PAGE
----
Did you ever worry that your baby wouldn’t bond with you? Well, by now it’s more likely that the two of you are so close, she howls if anybody else comes near. That can include your partner- to his dismay. When your baby rejects everyone else, it’s hard on them and means more work for you. That’s why socialization matters. It’ll help your baby (and you) if she gets used to other people.
Is your baby acting reluctant to be left even with her dad? It’ll help if you both work on that together.
Perhaps your partner could get involved in playing more often or changing diapers for a day. Let your partner give baby her daily bath at bedtime a few times a week. Just carrying her around will build attachment between them. Keep out of the way at first, so your baby isn’t always reaching out for you. I know you want to step in, but it’s time to resist.
Aha! Parenting and diaper changing. Here are some skills to learn for now. Most will work…sometimes. You will learn to improvise.
Aha! Parenting and diaper changing.
Is your little person bouncing off the table and twisting and turning? No toddler wants to be swooped up, then disrobed when she is busy playing with her toys. Here are some skills to learn for now. Most will work… sometimes. You will learn to improvise.
Often just slowing down and connecting changes everything.
Get on your child’s level. Make your request an invitation. Let her walk to the changing area and remind her she is all wet. Ask her if she can take her own diaper off. Let her have a toy to distract her. Tell her you are going to clean her all up nice and fresh. Have her participate in the change. Use this time to chat and not see it as something ‘yucky.’ She will hopefully respond in a positive way.
If you want your baby to grow into a happy person, work your own sense of humor and get him laughing as often as possible. So smile mom! Don’t hold back. Laugh openly and loudly.
Now is the time to be sociable, optimistic, healthier, and more self-confident.
If you want your baby to grow into a happy person, work your own sense of humor and get him laughing as often as possible. Laughter is contagious, even with infants. Making your baby laugh is, for sure, the most gratifying parental task. Laughing is also a great disease prevention therapy.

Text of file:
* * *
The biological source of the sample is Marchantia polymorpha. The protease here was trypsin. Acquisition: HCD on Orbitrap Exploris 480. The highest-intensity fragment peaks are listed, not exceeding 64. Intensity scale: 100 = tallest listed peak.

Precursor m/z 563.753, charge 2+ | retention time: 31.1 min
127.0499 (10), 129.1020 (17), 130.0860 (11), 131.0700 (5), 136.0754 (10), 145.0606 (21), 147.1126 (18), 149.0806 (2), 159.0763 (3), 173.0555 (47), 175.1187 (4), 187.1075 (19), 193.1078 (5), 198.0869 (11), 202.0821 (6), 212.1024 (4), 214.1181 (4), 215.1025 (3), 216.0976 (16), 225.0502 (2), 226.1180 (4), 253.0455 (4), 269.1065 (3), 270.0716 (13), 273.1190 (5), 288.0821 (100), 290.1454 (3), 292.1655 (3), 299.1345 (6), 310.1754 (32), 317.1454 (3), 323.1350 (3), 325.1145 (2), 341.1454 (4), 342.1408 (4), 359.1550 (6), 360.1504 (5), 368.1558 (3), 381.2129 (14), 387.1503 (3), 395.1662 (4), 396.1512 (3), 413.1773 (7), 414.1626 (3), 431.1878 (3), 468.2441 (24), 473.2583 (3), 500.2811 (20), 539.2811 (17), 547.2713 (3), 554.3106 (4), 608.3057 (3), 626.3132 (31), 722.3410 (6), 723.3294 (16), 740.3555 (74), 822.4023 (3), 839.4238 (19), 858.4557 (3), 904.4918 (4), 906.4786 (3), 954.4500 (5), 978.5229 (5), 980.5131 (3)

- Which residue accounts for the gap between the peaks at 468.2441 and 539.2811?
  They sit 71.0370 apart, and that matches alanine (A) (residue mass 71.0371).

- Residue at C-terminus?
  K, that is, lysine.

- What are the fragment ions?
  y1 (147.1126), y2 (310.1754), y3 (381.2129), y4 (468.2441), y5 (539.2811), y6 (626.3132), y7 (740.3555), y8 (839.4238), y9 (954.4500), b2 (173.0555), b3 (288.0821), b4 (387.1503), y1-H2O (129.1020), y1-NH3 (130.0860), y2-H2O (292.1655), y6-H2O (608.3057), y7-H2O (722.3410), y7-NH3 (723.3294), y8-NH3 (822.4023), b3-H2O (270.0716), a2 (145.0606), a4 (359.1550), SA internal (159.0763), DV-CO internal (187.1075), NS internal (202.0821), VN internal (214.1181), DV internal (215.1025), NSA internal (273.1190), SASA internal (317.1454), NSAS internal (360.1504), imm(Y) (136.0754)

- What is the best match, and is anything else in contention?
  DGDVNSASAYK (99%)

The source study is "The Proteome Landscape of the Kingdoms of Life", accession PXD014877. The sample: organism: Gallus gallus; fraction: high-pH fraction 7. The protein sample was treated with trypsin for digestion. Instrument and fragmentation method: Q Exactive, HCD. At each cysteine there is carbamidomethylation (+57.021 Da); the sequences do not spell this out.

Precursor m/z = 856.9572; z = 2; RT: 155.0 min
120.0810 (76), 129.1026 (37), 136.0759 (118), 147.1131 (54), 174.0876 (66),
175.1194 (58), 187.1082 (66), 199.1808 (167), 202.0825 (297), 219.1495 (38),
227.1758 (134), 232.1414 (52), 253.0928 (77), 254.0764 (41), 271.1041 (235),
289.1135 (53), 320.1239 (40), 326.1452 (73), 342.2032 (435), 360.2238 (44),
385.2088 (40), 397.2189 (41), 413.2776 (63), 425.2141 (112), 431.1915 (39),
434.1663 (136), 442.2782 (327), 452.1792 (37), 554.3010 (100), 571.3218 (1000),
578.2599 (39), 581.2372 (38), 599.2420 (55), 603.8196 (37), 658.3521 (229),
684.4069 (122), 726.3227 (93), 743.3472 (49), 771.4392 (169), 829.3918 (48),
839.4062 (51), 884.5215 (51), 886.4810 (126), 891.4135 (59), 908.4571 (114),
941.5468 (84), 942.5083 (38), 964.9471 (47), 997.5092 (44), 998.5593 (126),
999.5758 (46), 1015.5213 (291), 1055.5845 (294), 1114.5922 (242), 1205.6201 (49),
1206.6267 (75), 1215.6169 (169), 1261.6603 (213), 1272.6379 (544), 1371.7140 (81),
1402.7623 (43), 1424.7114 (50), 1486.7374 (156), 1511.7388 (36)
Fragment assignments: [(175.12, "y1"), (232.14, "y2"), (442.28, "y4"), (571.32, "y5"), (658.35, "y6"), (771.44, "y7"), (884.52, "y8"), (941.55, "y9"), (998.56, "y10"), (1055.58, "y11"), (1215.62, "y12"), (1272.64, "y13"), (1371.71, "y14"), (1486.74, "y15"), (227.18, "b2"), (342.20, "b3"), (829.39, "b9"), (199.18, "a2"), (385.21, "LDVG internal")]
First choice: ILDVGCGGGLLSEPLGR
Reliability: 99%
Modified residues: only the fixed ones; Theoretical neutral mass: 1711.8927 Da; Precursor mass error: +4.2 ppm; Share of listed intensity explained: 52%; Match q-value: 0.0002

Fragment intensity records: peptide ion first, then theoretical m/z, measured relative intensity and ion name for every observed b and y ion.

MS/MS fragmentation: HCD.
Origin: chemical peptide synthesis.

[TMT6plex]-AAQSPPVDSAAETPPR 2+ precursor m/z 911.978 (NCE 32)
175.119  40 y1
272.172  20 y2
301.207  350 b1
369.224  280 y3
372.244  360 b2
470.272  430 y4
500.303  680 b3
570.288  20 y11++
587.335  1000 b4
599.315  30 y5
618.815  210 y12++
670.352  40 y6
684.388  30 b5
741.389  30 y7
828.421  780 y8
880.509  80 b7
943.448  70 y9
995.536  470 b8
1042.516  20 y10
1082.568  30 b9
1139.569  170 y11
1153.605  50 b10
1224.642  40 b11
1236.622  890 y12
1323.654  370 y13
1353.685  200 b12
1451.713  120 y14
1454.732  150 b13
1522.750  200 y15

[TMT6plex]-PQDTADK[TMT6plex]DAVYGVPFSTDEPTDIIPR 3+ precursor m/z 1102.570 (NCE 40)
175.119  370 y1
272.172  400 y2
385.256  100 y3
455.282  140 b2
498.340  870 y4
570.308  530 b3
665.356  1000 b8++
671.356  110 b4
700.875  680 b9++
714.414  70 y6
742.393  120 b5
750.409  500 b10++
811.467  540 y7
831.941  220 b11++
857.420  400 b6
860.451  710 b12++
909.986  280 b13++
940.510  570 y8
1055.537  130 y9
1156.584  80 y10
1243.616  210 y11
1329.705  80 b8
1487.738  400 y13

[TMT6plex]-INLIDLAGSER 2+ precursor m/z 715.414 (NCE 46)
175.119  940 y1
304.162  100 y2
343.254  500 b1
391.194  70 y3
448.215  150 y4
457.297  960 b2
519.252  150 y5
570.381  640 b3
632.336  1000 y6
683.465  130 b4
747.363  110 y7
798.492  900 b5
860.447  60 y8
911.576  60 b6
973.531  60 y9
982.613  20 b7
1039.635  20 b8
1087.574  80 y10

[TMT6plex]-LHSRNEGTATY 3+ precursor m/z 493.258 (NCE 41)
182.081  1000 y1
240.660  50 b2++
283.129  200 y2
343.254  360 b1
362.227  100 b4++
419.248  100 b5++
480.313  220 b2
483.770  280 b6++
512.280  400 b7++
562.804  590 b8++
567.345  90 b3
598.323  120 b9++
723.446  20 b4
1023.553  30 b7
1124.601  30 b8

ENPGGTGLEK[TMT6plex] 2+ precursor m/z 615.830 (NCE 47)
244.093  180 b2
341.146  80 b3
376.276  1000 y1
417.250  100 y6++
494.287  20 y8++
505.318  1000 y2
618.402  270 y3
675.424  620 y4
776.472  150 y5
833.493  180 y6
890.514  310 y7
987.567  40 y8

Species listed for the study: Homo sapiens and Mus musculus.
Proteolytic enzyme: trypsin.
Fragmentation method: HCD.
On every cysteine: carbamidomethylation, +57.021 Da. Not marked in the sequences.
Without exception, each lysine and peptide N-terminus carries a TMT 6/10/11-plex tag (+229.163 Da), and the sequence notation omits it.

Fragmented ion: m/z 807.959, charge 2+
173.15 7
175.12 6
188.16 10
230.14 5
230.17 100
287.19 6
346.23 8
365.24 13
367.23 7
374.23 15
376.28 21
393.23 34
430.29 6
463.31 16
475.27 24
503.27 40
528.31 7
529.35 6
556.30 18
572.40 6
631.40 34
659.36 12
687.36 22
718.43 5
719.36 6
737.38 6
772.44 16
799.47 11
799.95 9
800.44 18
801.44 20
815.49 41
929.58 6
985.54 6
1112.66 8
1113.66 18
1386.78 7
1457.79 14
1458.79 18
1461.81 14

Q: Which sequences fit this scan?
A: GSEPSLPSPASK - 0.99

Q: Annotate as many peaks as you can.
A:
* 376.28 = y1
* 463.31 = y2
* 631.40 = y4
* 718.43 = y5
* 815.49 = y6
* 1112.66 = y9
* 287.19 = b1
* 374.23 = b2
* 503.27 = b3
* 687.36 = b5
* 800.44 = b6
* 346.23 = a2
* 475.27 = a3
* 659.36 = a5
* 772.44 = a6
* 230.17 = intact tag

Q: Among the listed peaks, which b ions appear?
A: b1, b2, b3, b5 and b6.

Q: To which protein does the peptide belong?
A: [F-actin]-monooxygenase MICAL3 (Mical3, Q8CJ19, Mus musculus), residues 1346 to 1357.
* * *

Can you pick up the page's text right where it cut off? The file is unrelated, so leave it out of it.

Mommy, your face is so funny! Your laugh and your smile is the best way to get your little sweetie laughing out loud. So smile mom!
Don’t hold back. Laugh openly and loudly. Make funny faces. Play hide and seek. She will take her cue from you. The more you make her laugh the more likely it is that your baby will become positive minded. Every time you get her up from nap time, hold her, or change her diapers, look into her eyes and laugh your head off. The more the better.
Does your baby still protest when you try to place him in tummy time? It is very important, but forcing is not recommended.
At 4, 5, and 6 months, your baby is gearing up for new ‘windows of opportunity’ – times when he’s most ready to learn new skills. His limbs need to interact with the floor so his reflexes can kick off and prepare him for movement. So do try again! Options are key:
- Begin chest to chest. As you lean back or lie on the floor, your baby will be inclined forward–in tummy time!
- Also try it in your lap or over your arm.
- When you place him on the floor, begin on his side and roll him onto his tummy; when he’s done, roll him off his tummy.
If he protests, he’s trying to tell you something important! If he hasn’t spent much time yet on his tummy, he may need to get used to the experience. He may even find it scary. Rather than distract him, go slowly, listen to his cries of ‘this is new and strange, and I don’t like it,’ and investigate what might be making him uncomfortable.
For more tips, see www.enjoytummytime.com. If he continues fussing or doesn’t lift his head, check with a development professional.
In addition to breast milk or baby formula, there are solid foods you can introduce to your baby’s diet at each stage of development. It’s most important to introduce a baby to new foods gradually, or one at a time, in case of food allergies.
In addition to breast milk or baby formula, there are the solid foods you can introduce to your baby’s diet at each stage of development. Single-grain fortified cereals give your baby iron, an important nutrient he needs now. A baby is born with a natural reserve of iron that begins to deplete around 6 months of age. 6 months is a good time to start.
Mix cereal with baby formula or breast milk, or water on occasion.
It’s most important to introduce a baby to new foods gradually, or one at a time, in case of food allergies. If not, a parent may have trouble tying an allergy to a specific new food. For example, if you give your baby three new foods over the course of a day and she develops an allergic reaction, you won’t know which of the foods provoked it.
You may want to wait until the baby is older to try some of these foods, especially peanuts. In fact, many experts suggest waiting until your child is 3 years before trying peanuts or honey. Ask your pediatrician questions about a food if you are unsure about it.